Ah, that it isn't indeed, Mr. Bumble, rejoined the lady. And all the infant paupers might have chorused the rejoinder with great propriety, if they had heard it.
A porochial life, ma'am, continued Mr. Bumble, striking the table with his cane, is a life of worrit, and vexation, and hardihood; but all public characters, as I may say, must suffer prosecution.
Mrs. Mann, not very well knowing what the beadle meant, raised her hands with a look of sympathy, and sighed.
Ah! You may well sigh, Mrs. Mann! said the beadle.
Finding she had done right, Mrs. Mann sighed again: evidently to the satisfaction of the public character: who, repressing a complacent smile by looking sternly at his cocked hat, said,
Mrs. Mann, I am a going to London.
Lauk, Mr. Bumble! cried Mrs. Mann, starting back.
To London, ma'am, resumed the inflexible beadle, by coach. I and two paupers, Mrs. Mann! A legal action is a coming on, about a settlement; and the board has appointed me me, Mrs. Mann to depose to the matter before the quarter-sessions at Clerkinwell. And I very much question, added Mr. Bumble, drawing himself up, whether the Clerkinwell Sessions will not find themselves in the wrong box before they have done with me.
Oh! you mustn't be too hard upon them, sir, said Mrs. Mann, coaxingly.
The Clerkinwell Sessions have brought it upon themselves, ma'am, replied Mr. Bumble; and if the Clerkinwell Sessions find that they come off rather worse than they expected, the Clerkinwell Sessions have only themselves to thank.
There was so much determination and depth of purpose about the menacing manner in which Mr. Bumble delivered himself of these words, that Mrs. Mann appeared quite awed by them. At length she said,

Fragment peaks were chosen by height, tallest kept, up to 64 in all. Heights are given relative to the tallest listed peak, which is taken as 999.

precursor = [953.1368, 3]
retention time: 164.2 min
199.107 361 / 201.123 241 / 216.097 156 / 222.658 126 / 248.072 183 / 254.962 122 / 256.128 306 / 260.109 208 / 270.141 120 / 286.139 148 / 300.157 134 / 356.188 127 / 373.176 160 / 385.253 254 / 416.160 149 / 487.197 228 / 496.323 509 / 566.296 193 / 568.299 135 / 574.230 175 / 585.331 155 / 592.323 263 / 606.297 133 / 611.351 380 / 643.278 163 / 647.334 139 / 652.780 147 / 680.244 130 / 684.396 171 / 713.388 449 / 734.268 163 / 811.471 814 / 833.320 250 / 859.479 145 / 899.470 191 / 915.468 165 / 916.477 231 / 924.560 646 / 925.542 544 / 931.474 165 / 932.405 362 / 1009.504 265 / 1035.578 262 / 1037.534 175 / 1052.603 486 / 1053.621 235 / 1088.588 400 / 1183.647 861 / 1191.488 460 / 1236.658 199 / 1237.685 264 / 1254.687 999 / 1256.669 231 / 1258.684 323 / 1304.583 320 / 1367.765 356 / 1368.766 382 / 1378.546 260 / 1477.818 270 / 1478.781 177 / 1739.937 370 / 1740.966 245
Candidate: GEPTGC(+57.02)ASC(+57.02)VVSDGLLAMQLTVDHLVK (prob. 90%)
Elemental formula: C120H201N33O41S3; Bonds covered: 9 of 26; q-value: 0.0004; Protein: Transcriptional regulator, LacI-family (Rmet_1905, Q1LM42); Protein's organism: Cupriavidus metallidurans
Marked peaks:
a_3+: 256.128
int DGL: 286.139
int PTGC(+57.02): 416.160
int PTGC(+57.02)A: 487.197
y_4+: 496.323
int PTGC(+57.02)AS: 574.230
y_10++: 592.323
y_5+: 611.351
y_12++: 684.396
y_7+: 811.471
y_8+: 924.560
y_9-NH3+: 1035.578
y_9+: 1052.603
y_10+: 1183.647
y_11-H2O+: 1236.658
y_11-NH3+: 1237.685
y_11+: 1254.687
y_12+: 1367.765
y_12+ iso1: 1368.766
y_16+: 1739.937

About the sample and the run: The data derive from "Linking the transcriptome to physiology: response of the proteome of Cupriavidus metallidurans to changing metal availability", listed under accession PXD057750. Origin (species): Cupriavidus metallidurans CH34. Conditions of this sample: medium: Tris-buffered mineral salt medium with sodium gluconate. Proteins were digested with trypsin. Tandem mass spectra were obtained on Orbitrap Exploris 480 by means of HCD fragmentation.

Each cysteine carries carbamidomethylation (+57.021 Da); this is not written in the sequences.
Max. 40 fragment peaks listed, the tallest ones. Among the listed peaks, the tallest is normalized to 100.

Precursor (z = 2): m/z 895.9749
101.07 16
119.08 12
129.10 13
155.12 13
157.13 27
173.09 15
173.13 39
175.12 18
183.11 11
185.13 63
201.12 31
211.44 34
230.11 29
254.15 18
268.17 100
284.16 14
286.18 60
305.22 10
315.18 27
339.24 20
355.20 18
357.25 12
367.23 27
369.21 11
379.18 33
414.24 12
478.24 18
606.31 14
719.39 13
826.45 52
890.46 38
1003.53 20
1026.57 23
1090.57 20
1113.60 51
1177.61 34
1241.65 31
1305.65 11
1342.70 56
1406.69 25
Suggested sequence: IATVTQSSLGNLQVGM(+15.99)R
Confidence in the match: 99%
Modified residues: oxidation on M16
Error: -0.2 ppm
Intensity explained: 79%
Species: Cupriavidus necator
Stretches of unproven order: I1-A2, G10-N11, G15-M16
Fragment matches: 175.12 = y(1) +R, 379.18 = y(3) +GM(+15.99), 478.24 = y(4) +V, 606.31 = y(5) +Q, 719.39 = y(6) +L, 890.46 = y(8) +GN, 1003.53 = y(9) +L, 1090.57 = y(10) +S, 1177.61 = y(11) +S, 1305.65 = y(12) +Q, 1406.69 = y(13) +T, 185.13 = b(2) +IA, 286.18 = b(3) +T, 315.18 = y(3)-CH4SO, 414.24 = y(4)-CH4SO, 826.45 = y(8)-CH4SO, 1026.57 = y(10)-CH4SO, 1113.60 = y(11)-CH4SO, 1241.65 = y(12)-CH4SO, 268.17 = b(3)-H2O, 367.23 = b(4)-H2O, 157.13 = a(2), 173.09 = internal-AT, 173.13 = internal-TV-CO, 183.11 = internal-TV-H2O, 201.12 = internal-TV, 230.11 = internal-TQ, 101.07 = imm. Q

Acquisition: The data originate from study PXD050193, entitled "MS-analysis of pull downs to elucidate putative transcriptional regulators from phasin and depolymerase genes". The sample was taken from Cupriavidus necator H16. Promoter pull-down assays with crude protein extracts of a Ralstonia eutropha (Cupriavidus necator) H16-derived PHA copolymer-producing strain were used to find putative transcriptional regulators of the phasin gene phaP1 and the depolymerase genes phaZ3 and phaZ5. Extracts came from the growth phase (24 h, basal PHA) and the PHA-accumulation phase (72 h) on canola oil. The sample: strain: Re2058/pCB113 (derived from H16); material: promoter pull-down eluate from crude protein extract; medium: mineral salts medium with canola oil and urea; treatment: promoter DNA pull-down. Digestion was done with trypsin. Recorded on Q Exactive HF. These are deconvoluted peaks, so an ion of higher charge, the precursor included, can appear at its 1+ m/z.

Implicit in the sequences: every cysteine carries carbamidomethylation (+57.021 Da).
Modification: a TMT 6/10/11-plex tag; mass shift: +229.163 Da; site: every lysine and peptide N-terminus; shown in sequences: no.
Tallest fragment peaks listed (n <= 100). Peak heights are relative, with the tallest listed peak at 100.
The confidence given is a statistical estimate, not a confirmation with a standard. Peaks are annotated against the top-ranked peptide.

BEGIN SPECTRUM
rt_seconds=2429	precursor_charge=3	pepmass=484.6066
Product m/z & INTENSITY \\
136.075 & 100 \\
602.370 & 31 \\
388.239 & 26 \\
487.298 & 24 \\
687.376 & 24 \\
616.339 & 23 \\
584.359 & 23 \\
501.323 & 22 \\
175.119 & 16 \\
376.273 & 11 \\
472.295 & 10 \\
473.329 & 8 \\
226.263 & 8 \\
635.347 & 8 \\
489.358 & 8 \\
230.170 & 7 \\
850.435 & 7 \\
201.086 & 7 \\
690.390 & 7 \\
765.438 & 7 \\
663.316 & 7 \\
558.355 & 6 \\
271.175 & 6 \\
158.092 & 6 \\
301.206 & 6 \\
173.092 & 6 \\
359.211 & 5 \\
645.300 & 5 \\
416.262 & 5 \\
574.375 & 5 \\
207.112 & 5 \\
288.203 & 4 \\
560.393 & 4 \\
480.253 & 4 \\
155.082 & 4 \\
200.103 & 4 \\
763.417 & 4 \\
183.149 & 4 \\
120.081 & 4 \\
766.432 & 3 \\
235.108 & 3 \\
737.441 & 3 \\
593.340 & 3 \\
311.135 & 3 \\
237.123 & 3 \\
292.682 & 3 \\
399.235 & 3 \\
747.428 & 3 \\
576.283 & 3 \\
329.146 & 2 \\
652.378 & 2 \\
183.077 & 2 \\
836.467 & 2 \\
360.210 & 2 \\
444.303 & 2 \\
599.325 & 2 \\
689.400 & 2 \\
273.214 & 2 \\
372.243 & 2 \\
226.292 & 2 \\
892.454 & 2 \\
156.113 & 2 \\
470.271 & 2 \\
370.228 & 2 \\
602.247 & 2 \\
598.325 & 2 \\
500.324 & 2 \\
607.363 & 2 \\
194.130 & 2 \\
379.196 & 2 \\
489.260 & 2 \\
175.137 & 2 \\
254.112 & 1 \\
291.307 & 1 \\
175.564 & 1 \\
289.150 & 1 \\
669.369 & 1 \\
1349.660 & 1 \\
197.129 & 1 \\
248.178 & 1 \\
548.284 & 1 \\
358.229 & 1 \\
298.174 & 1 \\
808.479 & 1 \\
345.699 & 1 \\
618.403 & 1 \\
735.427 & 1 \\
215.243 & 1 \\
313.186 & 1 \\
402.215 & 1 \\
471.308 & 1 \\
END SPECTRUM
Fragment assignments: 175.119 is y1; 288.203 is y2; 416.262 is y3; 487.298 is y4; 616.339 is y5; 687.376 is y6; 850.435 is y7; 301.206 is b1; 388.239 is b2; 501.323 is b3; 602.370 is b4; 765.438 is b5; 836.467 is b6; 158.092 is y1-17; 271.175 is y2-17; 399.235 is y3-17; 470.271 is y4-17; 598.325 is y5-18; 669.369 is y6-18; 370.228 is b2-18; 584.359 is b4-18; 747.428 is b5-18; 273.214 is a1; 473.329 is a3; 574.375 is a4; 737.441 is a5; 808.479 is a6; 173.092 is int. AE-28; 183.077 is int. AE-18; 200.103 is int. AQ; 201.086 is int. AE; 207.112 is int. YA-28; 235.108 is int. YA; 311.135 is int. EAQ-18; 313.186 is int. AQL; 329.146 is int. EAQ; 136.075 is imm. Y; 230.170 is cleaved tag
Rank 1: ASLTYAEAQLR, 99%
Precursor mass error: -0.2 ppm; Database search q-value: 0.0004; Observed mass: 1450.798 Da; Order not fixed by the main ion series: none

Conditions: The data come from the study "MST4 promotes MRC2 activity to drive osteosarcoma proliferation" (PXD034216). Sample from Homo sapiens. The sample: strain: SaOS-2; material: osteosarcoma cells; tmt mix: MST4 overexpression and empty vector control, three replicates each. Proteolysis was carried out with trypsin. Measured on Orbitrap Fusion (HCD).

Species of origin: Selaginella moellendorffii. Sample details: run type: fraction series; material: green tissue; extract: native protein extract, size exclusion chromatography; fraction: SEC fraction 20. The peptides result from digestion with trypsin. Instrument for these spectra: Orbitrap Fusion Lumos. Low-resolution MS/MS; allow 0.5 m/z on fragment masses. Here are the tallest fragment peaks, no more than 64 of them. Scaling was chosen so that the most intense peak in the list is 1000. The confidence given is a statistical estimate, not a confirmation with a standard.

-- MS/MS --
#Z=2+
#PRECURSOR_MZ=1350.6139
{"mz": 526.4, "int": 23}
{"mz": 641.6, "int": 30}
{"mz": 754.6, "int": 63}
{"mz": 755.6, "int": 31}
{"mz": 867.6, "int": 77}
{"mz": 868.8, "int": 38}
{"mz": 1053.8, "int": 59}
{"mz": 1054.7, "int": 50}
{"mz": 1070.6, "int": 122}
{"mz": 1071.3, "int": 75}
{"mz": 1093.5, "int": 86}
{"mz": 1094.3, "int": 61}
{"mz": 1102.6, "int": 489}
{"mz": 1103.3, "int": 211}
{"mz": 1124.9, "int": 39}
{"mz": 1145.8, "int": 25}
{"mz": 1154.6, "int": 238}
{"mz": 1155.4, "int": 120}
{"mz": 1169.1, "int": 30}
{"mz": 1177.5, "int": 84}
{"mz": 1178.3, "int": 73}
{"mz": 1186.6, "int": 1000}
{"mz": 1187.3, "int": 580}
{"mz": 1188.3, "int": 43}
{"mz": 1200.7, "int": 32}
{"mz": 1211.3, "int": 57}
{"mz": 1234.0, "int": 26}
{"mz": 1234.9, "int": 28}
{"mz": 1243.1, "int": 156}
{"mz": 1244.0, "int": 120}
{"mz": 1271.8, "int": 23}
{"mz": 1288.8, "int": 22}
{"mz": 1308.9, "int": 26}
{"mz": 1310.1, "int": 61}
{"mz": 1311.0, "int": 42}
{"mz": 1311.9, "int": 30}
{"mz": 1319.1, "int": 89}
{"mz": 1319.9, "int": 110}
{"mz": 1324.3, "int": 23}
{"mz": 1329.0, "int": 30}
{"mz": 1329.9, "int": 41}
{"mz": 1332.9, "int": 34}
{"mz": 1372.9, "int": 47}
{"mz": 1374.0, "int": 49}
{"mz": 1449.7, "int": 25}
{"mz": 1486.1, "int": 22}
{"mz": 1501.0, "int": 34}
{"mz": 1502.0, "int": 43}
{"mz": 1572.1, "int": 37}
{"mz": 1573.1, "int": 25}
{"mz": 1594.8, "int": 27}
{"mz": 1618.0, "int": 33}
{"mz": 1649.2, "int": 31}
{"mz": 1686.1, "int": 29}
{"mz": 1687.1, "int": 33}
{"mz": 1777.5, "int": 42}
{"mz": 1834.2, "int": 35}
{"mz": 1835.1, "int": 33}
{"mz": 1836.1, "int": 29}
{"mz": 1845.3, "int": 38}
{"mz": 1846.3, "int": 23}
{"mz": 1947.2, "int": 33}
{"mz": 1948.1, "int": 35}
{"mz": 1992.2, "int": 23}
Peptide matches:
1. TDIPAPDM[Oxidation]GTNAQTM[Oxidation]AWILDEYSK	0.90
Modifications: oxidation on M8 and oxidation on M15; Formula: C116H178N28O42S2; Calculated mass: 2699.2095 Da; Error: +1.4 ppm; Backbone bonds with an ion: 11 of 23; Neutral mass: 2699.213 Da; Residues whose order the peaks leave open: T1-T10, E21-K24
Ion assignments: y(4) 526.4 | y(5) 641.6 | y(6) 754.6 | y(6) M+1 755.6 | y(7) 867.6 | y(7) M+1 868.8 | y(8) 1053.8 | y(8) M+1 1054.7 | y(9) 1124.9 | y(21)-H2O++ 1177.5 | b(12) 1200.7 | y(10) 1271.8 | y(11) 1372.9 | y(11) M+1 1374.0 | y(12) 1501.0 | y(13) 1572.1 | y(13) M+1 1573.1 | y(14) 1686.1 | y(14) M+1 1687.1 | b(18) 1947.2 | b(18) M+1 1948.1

You're going by coach, sir ? I thought it was always usual to send them paupers in carts.
That's when they're ill, Mrs. Mann, said the beadle. We put the sick paupers into open carts in the rainy weather, to prevent their taking cold.
Oh! said Mrs. Mann.
The opposition coach contracts for these two; and takes them cheap, said Mr. Bumble. They are both in a very low state, and we find it would come two pound cheaper to move 'em than to bury 'em that is, if we can throw 'em upon another parish, which I think we shall be able to do, if they don't die upon the road to spite us. Ha! ha! ha!
When Mr. Bumble had laughed a little while, his eyes again encountered the cocked hat; and he became grave.
We are forgetting business, ma'am, said the beadle; here is your porochial stipend for the month.
Mr. Bumble produced some silver money rolled up in paper, from his pocket-book; and requested a receipt: which Mrs. Mann wrote.
It's very much blotted, sir, said the farmer of infants; but it's formal enough, I dare say. Thank you, Mr. Bumble, sir, I am very much obliged to you, I'm sure.
|Copyright: All texts on Bibliomania are © Bibliomania.com Ltd, and may not be reproduced in any form without our written permission. See our FAQ for more details.|